Tuesday, April 24, 2012

Why do we like imperfect characters?

In stories Imperfection is actually the new perfection. The smudge of imperfection in characters adds an unexplainable and undefinable appeal to the characters. Most popular characters are loaded with imperfection. I personally feel that’s where their attraction lies.

Characters in books mirror real life people. We all have our own individual idiosyncrasies, flaws, shortcomings and insecurities. So it’s nothing unusual if characters reflects these traits. Actually this quality (imperfection) lends reality to a character. Readers find it easy to identify with someone who is imperfect, who makes mistakes and  is swayed by emotions and prone to mood swings; they feel a sense of similarity when they encounter such characters.

Characters who remain calm and unruffled and who never makes mistakes have a falseness attached to them. Though we look upto perfect people, they give us a temporary sense of insecurity.  We feel small in front of them. We may even secretly and subtly resent their perfection and larger than life image. But it’s the imperfect characters we bond with. In their presence we revel in our own imperfections.

Have you all noticed that more and more often our protagonists lead imperfect lives. As the story unfolds, these imperfect characters leading imperfect lives try to resolve the conflict by tackling their own personal imperfections first.

Aristotle called it Hamartia, which was seen as a character flaw. This character flaw can be a limitation, a problem, a phobia, or a deficiency present in a character who is otherwise quite normal. The character flaw may be a violent temper that may turn out to affect the character’s actions, abilities, or interactions with other characters. Sometimes it can be a simple personality defect which only has effect on the character’s motives and social interaction and nothing else.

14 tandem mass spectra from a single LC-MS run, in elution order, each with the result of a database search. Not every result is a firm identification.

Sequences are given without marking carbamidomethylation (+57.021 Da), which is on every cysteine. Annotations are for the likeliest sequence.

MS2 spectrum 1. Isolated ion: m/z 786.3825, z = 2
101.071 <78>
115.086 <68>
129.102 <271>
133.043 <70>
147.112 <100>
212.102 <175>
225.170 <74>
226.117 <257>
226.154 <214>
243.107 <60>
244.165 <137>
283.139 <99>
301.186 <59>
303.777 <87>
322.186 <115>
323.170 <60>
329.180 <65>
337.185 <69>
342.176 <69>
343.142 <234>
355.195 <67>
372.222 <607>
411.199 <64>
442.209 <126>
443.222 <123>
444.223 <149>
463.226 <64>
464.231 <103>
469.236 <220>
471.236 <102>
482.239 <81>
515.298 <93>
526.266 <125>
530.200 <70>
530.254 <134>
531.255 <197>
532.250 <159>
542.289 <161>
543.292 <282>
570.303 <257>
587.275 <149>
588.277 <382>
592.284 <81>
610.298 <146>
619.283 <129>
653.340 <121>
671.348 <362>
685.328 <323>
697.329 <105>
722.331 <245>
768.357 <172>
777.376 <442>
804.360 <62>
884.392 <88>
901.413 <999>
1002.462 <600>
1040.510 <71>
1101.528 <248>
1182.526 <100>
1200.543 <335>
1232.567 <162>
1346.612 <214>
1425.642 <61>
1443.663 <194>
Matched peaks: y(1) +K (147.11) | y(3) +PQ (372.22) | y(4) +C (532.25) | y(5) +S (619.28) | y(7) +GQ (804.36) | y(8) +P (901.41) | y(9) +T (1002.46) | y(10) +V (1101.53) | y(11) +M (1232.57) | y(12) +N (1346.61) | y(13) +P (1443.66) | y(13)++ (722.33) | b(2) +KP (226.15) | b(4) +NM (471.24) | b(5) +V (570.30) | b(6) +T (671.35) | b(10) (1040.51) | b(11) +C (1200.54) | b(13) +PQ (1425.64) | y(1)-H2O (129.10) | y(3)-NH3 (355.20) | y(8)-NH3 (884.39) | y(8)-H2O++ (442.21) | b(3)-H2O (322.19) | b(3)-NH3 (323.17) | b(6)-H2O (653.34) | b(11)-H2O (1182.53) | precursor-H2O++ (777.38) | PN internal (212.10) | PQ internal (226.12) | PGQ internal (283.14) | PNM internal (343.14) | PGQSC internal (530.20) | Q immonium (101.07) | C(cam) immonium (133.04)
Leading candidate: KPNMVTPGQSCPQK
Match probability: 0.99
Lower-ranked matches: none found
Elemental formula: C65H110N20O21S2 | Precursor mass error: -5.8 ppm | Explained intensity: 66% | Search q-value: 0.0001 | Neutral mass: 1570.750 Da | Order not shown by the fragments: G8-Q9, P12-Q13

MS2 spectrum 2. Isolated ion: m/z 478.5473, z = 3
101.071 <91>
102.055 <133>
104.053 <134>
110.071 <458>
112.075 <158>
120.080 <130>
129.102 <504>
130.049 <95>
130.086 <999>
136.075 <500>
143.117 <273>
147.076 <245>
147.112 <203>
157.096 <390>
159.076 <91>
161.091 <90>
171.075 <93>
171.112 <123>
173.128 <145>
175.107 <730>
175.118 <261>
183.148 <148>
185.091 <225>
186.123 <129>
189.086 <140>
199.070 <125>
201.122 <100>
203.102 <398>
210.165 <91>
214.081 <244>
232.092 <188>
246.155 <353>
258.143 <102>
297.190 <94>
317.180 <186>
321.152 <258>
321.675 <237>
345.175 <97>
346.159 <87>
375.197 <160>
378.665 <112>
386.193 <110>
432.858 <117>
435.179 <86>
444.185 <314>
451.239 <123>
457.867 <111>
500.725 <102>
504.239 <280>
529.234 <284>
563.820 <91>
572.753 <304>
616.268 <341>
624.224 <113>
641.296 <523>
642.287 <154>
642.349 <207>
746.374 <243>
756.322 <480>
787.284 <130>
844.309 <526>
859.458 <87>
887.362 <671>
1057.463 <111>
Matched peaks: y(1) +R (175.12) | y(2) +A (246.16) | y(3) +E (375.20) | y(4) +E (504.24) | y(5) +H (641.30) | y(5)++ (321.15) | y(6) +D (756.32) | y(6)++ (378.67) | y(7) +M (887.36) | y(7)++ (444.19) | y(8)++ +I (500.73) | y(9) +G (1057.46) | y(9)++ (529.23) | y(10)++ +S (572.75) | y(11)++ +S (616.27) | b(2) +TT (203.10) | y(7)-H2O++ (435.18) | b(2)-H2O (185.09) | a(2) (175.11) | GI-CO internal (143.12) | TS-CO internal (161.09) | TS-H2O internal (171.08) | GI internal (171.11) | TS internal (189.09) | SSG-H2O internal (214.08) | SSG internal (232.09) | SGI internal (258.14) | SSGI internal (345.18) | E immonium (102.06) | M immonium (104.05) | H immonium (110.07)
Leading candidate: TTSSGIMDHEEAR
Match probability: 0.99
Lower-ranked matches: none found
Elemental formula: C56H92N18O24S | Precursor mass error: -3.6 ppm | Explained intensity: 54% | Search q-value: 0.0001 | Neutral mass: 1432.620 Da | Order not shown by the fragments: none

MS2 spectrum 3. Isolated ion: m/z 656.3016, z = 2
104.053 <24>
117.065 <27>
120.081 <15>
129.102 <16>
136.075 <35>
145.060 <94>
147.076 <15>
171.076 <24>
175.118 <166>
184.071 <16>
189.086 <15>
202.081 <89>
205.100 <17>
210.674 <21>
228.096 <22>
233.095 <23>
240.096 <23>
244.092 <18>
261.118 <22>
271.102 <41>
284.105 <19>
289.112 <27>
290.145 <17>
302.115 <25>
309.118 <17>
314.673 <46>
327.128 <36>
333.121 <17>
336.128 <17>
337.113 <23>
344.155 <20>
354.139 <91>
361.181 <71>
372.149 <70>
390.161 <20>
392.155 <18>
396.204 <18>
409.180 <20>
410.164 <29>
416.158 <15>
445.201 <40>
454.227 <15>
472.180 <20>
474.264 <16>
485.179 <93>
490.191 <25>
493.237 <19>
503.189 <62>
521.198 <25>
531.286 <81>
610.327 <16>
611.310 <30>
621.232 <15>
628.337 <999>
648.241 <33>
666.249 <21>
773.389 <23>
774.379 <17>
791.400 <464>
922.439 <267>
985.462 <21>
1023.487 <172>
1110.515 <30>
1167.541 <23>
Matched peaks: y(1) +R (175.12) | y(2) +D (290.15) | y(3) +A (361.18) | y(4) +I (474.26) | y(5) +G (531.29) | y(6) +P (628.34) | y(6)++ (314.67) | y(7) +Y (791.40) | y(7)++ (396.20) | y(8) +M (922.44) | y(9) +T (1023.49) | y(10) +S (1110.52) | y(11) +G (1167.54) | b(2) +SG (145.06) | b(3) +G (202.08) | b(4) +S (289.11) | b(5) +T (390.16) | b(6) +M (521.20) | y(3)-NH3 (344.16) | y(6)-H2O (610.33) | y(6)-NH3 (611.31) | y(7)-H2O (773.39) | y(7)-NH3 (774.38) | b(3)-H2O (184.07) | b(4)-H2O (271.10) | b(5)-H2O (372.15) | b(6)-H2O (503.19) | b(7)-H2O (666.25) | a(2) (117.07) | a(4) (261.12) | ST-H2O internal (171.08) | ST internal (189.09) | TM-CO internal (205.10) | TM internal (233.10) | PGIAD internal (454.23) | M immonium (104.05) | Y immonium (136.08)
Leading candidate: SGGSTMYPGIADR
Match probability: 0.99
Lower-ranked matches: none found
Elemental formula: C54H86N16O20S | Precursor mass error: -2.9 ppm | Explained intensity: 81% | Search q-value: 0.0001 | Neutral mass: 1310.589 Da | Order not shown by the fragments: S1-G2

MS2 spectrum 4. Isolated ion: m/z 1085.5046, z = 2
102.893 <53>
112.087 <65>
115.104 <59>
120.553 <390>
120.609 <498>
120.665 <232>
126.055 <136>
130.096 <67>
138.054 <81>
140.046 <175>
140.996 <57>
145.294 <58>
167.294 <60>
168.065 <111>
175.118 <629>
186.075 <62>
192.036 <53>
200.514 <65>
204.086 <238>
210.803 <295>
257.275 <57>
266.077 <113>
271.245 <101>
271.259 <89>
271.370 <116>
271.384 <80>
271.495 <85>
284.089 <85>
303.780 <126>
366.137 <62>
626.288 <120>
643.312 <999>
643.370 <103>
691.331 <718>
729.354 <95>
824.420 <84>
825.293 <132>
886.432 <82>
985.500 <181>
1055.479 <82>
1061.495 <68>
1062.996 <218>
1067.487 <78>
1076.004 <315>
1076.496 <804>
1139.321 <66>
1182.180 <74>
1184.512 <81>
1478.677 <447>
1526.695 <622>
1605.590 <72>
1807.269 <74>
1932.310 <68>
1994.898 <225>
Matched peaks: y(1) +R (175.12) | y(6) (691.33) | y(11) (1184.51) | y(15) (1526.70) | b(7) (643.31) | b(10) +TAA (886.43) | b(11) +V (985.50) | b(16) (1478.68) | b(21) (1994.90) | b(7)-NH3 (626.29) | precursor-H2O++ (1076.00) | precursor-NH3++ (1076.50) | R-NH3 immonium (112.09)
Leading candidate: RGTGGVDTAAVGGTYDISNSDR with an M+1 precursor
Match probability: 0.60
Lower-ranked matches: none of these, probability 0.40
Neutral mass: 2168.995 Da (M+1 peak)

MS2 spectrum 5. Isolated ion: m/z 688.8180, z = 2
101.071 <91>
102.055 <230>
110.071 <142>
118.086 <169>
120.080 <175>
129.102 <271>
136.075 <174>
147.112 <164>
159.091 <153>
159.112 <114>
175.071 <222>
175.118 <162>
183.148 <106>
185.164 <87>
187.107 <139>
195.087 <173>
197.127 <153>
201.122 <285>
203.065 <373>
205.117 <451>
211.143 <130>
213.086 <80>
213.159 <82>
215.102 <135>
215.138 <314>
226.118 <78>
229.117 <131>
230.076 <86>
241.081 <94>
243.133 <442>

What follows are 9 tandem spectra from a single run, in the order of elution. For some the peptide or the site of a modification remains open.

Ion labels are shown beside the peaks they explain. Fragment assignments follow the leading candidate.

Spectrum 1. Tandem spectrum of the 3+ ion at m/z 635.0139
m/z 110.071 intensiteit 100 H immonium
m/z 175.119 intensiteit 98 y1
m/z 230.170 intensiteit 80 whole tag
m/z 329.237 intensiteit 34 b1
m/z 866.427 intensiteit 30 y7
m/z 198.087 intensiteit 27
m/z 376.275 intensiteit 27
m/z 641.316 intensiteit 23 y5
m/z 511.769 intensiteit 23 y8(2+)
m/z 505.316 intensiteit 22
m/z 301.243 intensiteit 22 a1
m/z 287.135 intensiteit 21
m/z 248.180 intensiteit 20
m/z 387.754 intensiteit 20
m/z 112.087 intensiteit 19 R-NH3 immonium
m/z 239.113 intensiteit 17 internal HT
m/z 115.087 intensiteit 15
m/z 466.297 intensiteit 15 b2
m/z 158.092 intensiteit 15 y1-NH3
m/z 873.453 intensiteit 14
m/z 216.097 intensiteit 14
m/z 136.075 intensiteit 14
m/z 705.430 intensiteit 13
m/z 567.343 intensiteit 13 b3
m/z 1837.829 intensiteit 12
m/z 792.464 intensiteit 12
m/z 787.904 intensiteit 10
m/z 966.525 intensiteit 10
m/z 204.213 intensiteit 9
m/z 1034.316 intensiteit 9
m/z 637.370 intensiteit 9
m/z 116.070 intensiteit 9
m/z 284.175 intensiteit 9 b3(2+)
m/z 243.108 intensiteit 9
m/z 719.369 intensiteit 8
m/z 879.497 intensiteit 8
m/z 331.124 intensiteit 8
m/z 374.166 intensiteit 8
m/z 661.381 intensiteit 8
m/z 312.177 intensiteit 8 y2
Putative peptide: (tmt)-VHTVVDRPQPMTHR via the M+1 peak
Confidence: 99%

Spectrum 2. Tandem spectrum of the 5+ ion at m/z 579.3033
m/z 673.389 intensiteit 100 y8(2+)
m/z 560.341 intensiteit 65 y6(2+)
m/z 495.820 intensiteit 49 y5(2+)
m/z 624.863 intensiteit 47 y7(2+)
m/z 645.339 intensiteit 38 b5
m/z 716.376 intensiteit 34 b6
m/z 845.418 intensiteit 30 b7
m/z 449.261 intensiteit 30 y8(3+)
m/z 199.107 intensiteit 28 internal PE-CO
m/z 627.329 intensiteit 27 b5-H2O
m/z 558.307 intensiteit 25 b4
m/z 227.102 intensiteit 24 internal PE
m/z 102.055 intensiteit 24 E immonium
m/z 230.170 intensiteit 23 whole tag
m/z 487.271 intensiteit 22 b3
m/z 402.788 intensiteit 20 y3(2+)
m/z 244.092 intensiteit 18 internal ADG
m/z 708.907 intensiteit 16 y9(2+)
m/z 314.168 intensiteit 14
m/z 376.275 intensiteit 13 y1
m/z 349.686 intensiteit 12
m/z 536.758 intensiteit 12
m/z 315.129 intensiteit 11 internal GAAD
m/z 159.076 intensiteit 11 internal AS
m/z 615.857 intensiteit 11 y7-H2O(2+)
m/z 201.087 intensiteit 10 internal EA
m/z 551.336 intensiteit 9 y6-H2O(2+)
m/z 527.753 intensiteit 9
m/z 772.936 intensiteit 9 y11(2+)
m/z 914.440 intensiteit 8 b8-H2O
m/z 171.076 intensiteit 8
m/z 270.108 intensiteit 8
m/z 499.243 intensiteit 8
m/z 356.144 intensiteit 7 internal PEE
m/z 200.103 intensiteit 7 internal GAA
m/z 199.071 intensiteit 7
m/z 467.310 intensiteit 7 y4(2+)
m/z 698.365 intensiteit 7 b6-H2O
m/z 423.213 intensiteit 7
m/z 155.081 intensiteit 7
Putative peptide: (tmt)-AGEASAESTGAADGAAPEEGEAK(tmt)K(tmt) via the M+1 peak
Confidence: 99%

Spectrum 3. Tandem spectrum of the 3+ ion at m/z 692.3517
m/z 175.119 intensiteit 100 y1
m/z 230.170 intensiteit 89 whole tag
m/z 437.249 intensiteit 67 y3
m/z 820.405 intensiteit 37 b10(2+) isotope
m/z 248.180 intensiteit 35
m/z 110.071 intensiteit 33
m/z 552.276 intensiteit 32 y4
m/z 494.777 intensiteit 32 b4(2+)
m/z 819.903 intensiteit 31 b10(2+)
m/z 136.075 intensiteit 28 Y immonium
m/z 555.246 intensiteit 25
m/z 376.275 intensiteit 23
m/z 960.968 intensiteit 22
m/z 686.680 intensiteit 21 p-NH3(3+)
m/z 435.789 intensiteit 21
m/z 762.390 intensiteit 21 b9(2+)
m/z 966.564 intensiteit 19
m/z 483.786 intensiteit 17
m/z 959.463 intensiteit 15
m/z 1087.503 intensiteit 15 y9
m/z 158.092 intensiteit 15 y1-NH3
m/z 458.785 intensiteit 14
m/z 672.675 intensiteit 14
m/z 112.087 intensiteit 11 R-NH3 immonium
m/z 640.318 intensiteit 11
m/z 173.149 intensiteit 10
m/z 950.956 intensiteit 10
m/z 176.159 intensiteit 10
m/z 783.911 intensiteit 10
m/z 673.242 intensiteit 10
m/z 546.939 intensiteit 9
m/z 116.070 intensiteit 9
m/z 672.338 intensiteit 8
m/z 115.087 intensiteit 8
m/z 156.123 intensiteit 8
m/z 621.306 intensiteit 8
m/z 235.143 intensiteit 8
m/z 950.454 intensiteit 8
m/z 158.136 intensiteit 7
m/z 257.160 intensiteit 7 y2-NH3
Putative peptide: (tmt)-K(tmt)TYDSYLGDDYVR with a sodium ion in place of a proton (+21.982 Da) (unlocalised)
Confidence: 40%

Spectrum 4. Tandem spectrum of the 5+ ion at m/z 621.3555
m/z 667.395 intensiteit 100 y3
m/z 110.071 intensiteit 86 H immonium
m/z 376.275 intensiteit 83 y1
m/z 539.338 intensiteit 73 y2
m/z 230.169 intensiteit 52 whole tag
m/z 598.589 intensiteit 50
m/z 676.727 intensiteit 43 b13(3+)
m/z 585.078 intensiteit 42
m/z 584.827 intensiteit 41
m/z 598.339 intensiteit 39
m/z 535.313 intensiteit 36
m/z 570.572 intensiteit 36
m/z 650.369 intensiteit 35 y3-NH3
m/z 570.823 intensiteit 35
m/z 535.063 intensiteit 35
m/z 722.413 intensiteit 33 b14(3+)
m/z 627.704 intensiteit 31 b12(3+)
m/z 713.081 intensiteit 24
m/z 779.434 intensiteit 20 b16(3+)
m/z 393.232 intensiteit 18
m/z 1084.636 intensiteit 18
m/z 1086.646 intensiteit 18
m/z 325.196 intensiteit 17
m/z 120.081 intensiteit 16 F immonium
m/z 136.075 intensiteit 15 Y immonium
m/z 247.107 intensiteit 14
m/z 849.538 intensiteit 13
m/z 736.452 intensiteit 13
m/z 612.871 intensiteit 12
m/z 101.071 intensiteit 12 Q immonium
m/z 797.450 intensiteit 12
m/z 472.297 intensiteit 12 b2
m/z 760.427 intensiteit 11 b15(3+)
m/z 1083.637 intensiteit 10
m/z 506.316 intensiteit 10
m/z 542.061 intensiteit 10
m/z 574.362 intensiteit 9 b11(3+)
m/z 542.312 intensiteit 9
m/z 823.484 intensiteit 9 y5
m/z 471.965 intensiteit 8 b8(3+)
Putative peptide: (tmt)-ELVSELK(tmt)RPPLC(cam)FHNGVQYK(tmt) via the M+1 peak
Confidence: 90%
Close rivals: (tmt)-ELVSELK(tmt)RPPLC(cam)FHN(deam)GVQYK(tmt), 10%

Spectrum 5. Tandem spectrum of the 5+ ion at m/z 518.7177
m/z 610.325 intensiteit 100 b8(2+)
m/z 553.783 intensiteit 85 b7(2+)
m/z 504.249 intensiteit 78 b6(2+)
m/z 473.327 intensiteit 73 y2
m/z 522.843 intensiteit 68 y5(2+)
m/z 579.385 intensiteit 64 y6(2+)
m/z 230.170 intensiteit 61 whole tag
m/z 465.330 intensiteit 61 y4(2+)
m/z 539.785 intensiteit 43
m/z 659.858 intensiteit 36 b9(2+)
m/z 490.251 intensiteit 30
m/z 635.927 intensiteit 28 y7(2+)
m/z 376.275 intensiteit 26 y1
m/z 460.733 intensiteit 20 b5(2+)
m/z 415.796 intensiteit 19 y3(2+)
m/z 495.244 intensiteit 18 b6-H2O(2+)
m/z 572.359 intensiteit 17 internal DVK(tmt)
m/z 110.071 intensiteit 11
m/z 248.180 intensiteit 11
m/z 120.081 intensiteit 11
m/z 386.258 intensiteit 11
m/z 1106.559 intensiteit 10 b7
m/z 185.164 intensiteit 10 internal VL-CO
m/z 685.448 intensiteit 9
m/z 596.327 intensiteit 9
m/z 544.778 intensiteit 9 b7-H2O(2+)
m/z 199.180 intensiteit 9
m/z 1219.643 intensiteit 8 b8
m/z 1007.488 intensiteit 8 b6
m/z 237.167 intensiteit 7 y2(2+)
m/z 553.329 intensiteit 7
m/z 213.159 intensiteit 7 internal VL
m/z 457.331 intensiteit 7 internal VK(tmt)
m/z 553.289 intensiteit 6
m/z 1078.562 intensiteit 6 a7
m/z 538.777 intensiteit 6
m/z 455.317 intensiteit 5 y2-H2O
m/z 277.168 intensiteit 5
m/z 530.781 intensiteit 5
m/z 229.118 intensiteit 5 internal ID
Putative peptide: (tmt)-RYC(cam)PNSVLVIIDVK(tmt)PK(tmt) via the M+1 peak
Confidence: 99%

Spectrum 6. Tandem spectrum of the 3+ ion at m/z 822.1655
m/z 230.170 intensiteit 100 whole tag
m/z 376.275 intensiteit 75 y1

Flaws or imperfection add depth and humanity to the characters in a narrative. For eg. the mayor with a penchant for gambling, the hero with claustrophobia, the heroine with an alcohol problem, the girl suffering from kleptomania. One of the most famous example is ‘ Strange Case of Dr Jekyll and Mr Hyde.’

Character flaws can be slotted into three categories.

Minor Flaws make the characters memorable in readers minds, these give the character individuality, but other than that do not affect the story in any way. They can be a scar, an accent, biting the lower lip, twirling the moustache, a girl constantly flinging her hair back. A protagonist can have several minor flaws, each having no effect on the plot.

Major Flaws are noticeable and important. They affect the individual physically, mentally, emotionally, morally or spiritually. Major flaws are not necessarily negative: they can be rigid religious beliefs or a strict adherence to a certain lifestyle. Major flaws like: greed, blindness, deafness, lust, often hamper and restrict the character in one way or the other. The major flaw is important for the character’s personal development and the story. Heroes and heroines must overcome their own major flaws either partially or completely, either temporarily or permanently, at some point in the story, very often by the climax, by sheer determination or skill to be able to solve the larger problem at hand. For a villain his major flaw is frequently the cause of his downfall. The protagonist’s major flaw defines the core problem, the entire journey to remedy this problem forms the firm backbone of the story, sometimes prodding the plot forward.

The last flaw is the Tragic Flaw, it’s the cause of the character’s downfall and eventual death. Tragic Flaw arises out of the character’s misplaced trust in another character, an excessive amount of curiousity that sucks him into problems, pride that plunges him into a world of loneliness. The fall that often arises out of the Tragic Flaw occurs at the beginning of a story.